Thursday, May 23, 2024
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House committee asks Microsoft’s Brad Smith to attend hearing on security lapses

A House committee has asked Microsoft’s Brad Smith to attend a hearing on security flaws.

A House committee has requested that Microsoft’s top counsel, Brad Smith, attend a hearing this month to discuss breaches of the company’s software that allowed hackers to access emails of US government officials.

Politicians frequently propose that internet businesses bring their leaders to Washington. In recent years, the CEOs of Alphabet, Meta, and TikTok have all given congressional testimony. Microsoft, the world’s most valuable public firm, offers subscriptions to email software, which is widely used in business and government, making it a prime target for hackers.

A hearing before the House Committee on Homeland Security, scheduled for 10 a.m. ET on May 22 in Washington, will examine Microsoft’s response to China’s breach of U.S. government officials’ email accounts, which the company revealed last year. The hack targeted accounts belonging to Commerce Secretary Gina Raimondo, Republican Representative Don Bacon of Nebraska, and US Ambassador Nicholas Burns to China.

However, Smith may not appear at the time specified in the committee’s letter to him on Thursday.

“We’re always committed to providing Congress with information critical to the nation’s security, and we look forward to discussing the specifics of the best time and way to do so,” a Microsoft spokeswoman told CNBC via email on Thursday.

Last month, the Cyber Safety Review Board stated in a 34-page assessment on the attack that “Microsoft’s customers would benefit from its CEO and board of directors directly focusing on the company’s security culture.”

Last week, Microsoft CEO Satya Nadella sent a message directing staff to prioritize security. The corporation announced operational improvements to address the weaknesses outlined by the independent federal board in the study.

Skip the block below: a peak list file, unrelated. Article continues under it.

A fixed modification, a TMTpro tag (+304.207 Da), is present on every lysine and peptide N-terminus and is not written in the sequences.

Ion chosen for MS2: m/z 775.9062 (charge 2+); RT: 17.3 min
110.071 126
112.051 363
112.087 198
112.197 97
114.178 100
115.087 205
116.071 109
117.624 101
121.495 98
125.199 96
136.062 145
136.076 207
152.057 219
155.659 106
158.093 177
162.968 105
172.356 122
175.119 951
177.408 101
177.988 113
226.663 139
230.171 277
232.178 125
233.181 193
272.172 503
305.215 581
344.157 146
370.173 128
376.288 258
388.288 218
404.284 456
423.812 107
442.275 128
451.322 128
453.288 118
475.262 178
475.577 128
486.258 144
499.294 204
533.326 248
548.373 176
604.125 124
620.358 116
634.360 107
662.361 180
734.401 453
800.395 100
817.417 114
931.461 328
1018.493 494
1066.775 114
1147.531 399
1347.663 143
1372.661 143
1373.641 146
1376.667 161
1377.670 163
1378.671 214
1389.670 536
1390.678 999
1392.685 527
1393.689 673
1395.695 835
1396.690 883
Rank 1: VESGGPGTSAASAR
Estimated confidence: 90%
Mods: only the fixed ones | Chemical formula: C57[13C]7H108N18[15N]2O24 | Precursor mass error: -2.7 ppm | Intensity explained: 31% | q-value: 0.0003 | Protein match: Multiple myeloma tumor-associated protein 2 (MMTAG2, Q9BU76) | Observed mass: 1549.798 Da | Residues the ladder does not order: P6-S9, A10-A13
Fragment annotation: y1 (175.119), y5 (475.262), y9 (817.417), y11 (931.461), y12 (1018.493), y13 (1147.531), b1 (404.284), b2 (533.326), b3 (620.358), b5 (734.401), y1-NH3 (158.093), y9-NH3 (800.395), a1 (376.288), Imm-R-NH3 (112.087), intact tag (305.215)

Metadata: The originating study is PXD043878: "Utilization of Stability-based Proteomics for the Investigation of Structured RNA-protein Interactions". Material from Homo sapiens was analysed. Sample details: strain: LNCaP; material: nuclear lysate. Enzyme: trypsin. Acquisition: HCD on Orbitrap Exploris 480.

Charlie Bell, executive vice president for security, stated that Microsoft would “improve the accuracy, effectiveness, transparency, and velocity of public messaging and customer engagement” after the board voiced worry about the company’s failure to correct an inaccuracy in a corporate blog post for months.

In January, Microsoft disclosed another cyberattack. This time, Russian intelligence had access to several of the company’s top executives’ email accounts.

Committee chairman Mark Green, R-Tenn., and Bennie Thompson, D-Miss., said in a letter inviting Smith to the meeting that they were impressed by the company’s promises to improve its security procedures. However, they said that the company’s failure to prevent attacks endangered Americans.

“Given the gravity of the issues discussed above and the need for thorough examination and oversight, it is critical that you appear before the committee,” Green and Thompson said in their letter.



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